History matters when tuning DB2 for LUW
IBM_Optim 27000269HS Visits (2992)
I totally love performance, and I like the whole process of trying to find the issues. There is nothing more cool than being the hero-of-the-hour by finding the extreme I/O usage, the I/O hot spots, the file system contention, the logical control unit bottlenecks, the horrible buffer pool management, the poor SQL, or any combination of the above.
But what makes it so interesting is the tooling surrounding performance. To be more specific, the fact that I can now tune DB2 for LUW in the fashion as I would tune DB2 for z/OS. Heresy, you say? Please hear me out.
All through the 1990's and on through today, I've been using Tivoli OMEGAMON XE for tuning DB2 for z/OS. This tool is great for finding just about any issue or bottleneck, including looking at historical data. In 2003, I had to support DB2 for LUW, and I felt like I was stepping back in time. My biggest complaint was the fact that I had to set up scripts to pull down activity. And finding historical information on DB2 for LUW activity? Forget about it.
But that was then.
What we have now for DB2 for LUW is, quite simply, amazing. DB2 Performance Expert is a monitoring tool any DB2 person would just love. I have my main console, which is strikingly similar to the OMEGAMON classic view. There is the drill down capability in DB2 Performance Expert where I look for troubleshooting issues. But what do I really like? The fact that I can now look at historical information without a script or agent running on the monitored server!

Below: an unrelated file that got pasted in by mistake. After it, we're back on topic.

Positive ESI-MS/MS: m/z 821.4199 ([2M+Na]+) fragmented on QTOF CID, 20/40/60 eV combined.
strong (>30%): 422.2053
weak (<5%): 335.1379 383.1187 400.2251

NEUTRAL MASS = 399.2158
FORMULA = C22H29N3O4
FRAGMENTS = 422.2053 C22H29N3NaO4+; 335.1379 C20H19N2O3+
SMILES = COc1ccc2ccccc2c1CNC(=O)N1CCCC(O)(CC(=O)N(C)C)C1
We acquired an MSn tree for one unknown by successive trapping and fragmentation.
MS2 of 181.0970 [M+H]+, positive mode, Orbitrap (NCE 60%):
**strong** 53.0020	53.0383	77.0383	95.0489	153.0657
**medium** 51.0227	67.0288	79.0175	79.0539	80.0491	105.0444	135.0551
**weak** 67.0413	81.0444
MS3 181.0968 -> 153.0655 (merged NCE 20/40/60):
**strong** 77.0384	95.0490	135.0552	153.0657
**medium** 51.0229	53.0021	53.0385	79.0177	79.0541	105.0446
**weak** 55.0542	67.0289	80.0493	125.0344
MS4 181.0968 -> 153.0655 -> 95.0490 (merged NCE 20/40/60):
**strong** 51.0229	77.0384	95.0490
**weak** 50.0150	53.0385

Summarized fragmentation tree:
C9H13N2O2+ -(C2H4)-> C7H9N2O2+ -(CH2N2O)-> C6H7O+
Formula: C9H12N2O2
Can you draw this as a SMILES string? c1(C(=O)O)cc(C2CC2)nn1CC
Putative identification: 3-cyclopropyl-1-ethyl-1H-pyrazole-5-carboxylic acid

Doing the Monday morning tasks - you on-call DBAs know what I'm talking about here - are made so much easier with DB2 Performance Expert. I can look at what happened over the weekend so that neither I nor my manager get blindsided by applications or by my end users. In addition, I can find problems in the here-and-now without physically issuing snapshots either at the command line processor or within a script. I can find the long running SQL and easily find the tables it's going after. By knowing the tables, I can go to the next level - is this a one-off SQL situation or is this a table that needs an index, or is this a table that needs to be isolated either in a bufferpool or using file system placement? DB2 for LUW will not be the product that you "poke a stick" at for tuning.
Will DB2 Performance Expert give you the desire to hang on to your turn in the on-call rotation for another week? I can't answer that. But finding the issues simply and easily with this tool will make you the hero-of-the-hour.